Saturday, January 5, 2019

Air India received Rs 2,000-cr loans from National Small Savings Fund in 2018: Report

THE national carrier received two loans worth Rs 2,000 crore from the National Small Savings Fund in 2018. Air India borrowed Rs 1,000 crore each—for six months in October and for four-and-a-half months in November—at an interest rate of 8.5 percent a year, a media report said. Last month, the government sought Parliament’s approval for an equity infusion of Rs 2,345 crore in the airline under its turnaround plan, ruling out an...
immediate revival of its plan to sell the ailing carrier. Air India, according to budget documents, will receive a total of Rs 3,000 crore in the financial year ending March 2019 from the NSSF—a pool of household investments in state-backed small savings schemes. The interest rate of 8.5 percent for Air India’s NSSF loans is marginally cheaper than the prevailing rates for commercial borrowings. Rates on short-term loans of up to six months offered by banks to public sector companies range from 8.10-8.50 percent plus the risk spread based on how they are rated, said a banker who didn’t want to be identified.
State Bank of India’s current effective one-year lending rate for working capital loans exceeding Rs 500 crore ranges from 8.90 percent to 16.65 percent, including the risk spread. SBI’s marginal cost of funds-based rate for loans with a tenor of six months is 8.40 percent plus the spread of 0.05-1.90 percentage points.
Air India is in a difficult financial position and is availing loans to repay debt and for working capital needs, and any entity in distress will like to avail funds at a cheaper rate, according to Jitendra Bhargava, former executive director of Air India. The carrier has a good credit history as it has never defaulted on any of its loans, he said.
Meanwhile, Life Insurance Corporation (LIC) of India and the Maharashtra state government reportedly willing to bid for the iconic headquarters of beleaguered national carrier Air India in Mumbai’s Nariman Point. It is not clear if there are other bidders or whether the civil aviation ministry at the centre will go ahead with the LIC and Maharashtra government bids, or extend the deadline to allow more bids.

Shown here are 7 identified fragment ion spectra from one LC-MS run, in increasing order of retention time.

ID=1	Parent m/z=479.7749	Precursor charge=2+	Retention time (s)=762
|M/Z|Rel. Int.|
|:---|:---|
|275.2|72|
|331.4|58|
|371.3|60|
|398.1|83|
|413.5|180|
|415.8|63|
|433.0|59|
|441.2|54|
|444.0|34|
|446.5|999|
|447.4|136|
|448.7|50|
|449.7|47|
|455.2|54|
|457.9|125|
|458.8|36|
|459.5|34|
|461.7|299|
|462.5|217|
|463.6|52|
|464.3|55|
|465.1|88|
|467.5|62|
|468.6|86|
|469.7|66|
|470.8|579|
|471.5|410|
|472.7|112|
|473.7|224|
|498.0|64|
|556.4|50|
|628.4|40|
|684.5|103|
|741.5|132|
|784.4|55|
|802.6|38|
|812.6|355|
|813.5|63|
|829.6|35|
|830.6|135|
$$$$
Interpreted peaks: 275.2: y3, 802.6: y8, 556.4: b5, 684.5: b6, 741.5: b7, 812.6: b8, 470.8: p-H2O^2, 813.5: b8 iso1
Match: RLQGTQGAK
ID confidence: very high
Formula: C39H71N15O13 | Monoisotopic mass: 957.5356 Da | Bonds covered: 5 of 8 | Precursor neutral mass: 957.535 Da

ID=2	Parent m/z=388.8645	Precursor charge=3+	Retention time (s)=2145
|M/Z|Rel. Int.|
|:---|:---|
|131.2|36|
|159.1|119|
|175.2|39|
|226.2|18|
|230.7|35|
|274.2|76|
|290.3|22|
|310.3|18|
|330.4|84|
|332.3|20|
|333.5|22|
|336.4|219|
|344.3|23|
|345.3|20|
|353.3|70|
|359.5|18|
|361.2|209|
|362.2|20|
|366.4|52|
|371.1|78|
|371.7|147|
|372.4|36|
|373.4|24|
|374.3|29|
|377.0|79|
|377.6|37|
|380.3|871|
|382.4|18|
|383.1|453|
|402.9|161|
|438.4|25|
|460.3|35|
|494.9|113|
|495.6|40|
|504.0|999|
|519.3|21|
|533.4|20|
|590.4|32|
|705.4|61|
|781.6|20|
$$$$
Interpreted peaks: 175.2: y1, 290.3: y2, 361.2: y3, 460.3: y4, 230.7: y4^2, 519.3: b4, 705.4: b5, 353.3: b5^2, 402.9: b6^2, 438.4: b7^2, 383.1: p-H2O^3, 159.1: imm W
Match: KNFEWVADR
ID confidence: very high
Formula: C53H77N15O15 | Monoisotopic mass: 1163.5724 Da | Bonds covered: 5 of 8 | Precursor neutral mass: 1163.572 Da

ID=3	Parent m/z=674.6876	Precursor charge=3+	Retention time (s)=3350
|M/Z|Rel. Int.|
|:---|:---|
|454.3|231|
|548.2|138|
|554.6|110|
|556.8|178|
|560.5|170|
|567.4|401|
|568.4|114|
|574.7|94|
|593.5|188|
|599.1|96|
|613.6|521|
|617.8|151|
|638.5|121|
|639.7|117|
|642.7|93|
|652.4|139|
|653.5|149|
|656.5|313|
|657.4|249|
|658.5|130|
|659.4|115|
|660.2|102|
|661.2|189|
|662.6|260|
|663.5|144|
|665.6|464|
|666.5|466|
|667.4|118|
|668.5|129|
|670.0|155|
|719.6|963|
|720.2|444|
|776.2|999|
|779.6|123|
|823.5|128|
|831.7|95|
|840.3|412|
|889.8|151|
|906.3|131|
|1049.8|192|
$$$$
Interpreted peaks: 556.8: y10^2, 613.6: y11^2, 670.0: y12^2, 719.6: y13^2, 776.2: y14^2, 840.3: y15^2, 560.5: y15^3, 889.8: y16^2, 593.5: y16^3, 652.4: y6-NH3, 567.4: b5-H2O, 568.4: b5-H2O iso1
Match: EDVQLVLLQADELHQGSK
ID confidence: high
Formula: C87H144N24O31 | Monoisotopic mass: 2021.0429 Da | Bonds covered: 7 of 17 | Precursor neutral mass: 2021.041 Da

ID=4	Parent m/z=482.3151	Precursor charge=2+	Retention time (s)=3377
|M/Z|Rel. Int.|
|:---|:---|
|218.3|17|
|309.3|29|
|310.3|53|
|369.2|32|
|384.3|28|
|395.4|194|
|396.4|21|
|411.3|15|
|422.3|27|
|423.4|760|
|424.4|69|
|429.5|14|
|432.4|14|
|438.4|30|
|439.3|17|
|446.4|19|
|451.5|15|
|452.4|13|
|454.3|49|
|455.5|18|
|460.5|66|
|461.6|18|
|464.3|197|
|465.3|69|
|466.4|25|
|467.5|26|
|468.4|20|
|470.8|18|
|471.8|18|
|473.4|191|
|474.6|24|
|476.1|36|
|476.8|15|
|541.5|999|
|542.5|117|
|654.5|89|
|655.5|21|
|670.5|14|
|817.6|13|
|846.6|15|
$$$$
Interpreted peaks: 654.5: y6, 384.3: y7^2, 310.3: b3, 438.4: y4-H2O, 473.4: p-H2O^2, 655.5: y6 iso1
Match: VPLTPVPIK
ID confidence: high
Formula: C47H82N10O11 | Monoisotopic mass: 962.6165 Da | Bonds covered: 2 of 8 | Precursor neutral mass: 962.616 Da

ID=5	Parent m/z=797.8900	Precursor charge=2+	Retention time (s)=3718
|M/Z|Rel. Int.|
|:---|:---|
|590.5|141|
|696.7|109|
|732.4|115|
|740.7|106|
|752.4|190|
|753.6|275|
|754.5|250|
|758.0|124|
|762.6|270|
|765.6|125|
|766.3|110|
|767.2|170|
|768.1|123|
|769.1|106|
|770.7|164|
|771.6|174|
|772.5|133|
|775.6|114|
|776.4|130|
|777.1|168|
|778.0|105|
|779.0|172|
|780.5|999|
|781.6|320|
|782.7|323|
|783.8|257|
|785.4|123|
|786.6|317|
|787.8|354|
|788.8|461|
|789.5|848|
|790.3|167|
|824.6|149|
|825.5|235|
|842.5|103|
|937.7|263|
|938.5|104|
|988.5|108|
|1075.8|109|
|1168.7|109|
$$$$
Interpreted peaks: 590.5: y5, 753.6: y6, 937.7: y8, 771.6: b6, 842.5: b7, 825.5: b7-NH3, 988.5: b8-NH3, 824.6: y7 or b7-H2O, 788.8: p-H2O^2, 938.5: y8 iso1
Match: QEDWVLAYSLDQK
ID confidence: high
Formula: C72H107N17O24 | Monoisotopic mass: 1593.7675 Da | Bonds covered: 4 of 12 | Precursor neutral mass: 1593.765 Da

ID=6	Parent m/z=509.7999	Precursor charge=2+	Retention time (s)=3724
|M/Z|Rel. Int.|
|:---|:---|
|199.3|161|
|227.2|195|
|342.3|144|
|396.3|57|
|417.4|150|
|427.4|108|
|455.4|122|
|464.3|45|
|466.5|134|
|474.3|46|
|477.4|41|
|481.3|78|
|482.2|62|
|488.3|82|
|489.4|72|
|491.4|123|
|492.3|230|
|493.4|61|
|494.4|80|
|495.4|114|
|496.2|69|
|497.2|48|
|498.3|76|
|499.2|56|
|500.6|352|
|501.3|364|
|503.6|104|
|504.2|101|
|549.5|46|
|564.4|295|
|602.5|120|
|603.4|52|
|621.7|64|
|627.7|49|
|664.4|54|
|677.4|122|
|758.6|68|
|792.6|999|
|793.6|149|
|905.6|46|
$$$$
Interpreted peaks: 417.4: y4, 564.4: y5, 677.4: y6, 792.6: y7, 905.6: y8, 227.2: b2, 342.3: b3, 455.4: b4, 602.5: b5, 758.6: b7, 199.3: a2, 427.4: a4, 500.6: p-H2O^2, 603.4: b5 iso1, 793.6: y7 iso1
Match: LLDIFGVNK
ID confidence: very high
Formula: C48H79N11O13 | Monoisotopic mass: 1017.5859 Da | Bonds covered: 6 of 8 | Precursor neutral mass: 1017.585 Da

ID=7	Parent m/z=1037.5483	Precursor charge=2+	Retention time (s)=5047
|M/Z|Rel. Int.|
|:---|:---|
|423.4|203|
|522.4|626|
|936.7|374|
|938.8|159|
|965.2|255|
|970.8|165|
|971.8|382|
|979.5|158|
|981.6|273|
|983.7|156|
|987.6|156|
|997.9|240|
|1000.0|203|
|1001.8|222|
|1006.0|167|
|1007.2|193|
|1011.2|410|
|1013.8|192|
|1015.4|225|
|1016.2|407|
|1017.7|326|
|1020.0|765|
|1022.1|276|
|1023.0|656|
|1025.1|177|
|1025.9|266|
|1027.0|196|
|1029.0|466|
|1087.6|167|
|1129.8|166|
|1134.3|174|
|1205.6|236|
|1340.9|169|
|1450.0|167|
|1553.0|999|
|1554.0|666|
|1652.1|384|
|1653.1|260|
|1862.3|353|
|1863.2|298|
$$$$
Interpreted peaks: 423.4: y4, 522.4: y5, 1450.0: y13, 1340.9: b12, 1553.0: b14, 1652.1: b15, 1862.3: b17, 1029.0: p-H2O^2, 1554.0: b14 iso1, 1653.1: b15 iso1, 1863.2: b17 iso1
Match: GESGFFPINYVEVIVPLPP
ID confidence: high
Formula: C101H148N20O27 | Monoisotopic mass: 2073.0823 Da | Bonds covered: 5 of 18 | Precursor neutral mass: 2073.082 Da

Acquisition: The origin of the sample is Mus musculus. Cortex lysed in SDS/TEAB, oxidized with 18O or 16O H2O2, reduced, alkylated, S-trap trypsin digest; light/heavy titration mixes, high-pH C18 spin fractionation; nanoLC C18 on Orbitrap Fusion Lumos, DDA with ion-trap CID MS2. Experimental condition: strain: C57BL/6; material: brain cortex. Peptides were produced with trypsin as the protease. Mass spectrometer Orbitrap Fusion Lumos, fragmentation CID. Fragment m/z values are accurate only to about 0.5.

“So far, only LIC and the state government of Maharashtra (have submitted their bids),” a report in the Mumbai Mirror quoted aviation secretary R N Choubey as saying on Monday evening after the deadline for filing bids lapsed. Air India had issued a tender notice on 10 December inviting bids from “government entities 2018.only for sale of lease hold rights of the land and its iconic AI building at Nariman Point, Mumbai.” The deadline for submitting the sealed bids ended at 2.30 pm on 31 December. Many PSUs such as LIC and GIC have evinced interest in the prime property, which is situated in the Nariman Point business hub of south Mumbai. It may be noted that LIC and GIC have their headquarters in proximity to the Air India building, which also happens to be the erstwhile headquarters of the national carrier.
Air India officials said no decision has been taken so far on selling the iconic building. But some companies, majorly the public sector undertakings such as LIC and GIC, besides JNPT, have shown considerable interest in it.
The national carrier had collected Rs291 crore as lease rental from the property between FY13 and January 2018. The valuation of the property is likely to go up with many companies showing interest in it. According to Air India’s audited accounts, the airline’s total losses stood at Rs47,145.62 crore in 2016-17. The government had in May said that Air India has mopped up Rs543.03 crore from monetisation of its assets in prime locations, such as Mumbai and Chennai.
The government had in June started discussions for sale of the iconic tower to Jawahar Lal Nehru Port Trust (JNPT) as part of Air India’s asset monetisation plans after the government’s efforts to partially privatise Air India failed to take off. With over Rs55,000 crore debt on its books, Air India management has been trying to pare burden by monetising non-core real estate properties.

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